Sales Result | Sales Blog

    By Ron Strandin February 5, 2020

    Taming the Sales Forecasting Challenge – Funnel Reviews for Executives

    Being in sales requires being an optimist.  Regular rejection and the pressure of hitting your numbers means you have to believe in what you are doing.  Keeping your salespeople optimistic is a must and relying on their predictions of sales revenue requires some filtering.

    I’m a big believer in monthly or weekly funnel reviews.  A funnel review is a formal meeting between the salesperson and management that reviews, deal-by-deal, what is in the salesperson's funnel.  As an executive, you may not want to sit in on every review every month, but it's important that you understand the quality of the data being put into your forecasting system.  Bad forecasting data is just as bad as no forecasting data at all.

    Your goal in the funnel review is not to beat up the salesperson, or to challenge what they say.  Your role is to observe, ask questions and make your own judgment on the predictions made by the salesperson.  Keep notes, make predictions using your own judgment, and keep optimism alive.

    Here are my favorite questions to ask:

    “Why is the customer going to buy a solution?” – Listen for a good business reason to make a purchase.  Increased revenue decreased costs or some forcing action like regulations or competition.  It is always easier to do nothing than to spend money on a new solution, there must be a business reason to go to the effort.  If you hear “because they want it”, that may be true, but why do they want it?  Try to get past the soft or emotional reasons and down to the hard truths.  If you can’t get a good business reason, then this deal is probably not going to happen.

    “Why are they going to buy from us?” – If you have established a good business reason for the prospect to purchase then you want to determine how we are positioned to win versus the competition.  This question should bring out the strategy that the salesperson is using and identify the weaknesses of the competition in the deal.  Look for solid strategies, not “because they like me better”.  If you can’t get a good strategy out of the salesperson, then you or other managers may have to help guide the strategy to a win.  The farther down the funnel a deal is, the harder it is to implement a new strategy.  You will have given the competition time to sell their advantages and your weaknesses.  Try to catch these kinds of deals early.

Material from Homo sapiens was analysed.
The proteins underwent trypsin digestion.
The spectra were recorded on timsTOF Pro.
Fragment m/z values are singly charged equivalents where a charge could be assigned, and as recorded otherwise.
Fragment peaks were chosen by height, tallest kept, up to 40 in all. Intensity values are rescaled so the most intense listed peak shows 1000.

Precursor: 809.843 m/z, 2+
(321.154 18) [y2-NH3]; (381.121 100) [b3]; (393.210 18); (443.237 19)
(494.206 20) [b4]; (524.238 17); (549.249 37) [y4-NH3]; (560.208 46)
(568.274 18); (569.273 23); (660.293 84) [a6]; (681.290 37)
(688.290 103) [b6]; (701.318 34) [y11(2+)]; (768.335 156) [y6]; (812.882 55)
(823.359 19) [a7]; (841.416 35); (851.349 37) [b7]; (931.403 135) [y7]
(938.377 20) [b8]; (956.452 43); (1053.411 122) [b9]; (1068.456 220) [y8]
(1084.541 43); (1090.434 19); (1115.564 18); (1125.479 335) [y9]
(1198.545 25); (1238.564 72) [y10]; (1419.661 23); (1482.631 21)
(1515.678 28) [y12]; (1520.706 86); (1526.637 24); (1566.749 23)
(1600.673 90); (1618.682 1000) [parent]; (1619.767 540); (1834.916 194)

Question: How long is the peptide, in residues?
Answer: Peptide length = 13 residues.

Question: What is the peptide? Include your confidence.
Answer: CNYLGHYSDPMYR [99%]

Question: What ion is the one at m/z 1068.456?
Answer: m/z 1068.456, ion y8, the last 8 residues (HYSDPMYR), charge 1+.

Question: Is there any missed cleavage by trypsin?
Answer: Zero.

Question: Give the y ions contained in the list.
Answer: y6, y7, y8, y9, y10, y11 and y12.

“Why are they going to buy in the time frame you predict?” – This one can be the toughest to predict and control, but you must ask the question.  If there is a budget that has to be spent, or a project segment with a definite due date, then you’ve got a great driver for getting the deal closed on time.  Usually this is not the case.  While there may be a timetable laid out by the customer, remember that these are seldom followed.  If the reason for the time frame is weak, you need to come up with a strategy or impending event to drive the deal to close on time.  Sometimes this is a price reduction for a given time frame, sometimes it is offering additional products in a time frame.  Find out what is important to the customer and see if you can work a deal that trades off what they want for the timing that you want.

    Nurturing the Optimistic Salesperson

    Back to the optimistic Salesperson.  Everyone is trying to do the same thing, sell more stuff in the time frame predicted to meet or exceed revenue projections.  You are there to help that salesperson succeed so my final question is always:

    “What can we do to help you?” – Sit back and listen.  You may hear product issues; strategy help or competitive insights.  These are the things that your optimistic salesperson thinks are keeping them from reaching their (and your) goals.


    Topics: Sales Management, Sales Playbook / Training, Sales Strategy, Sales Operations / Enablement, Sales Funnel / Forecasting, CEO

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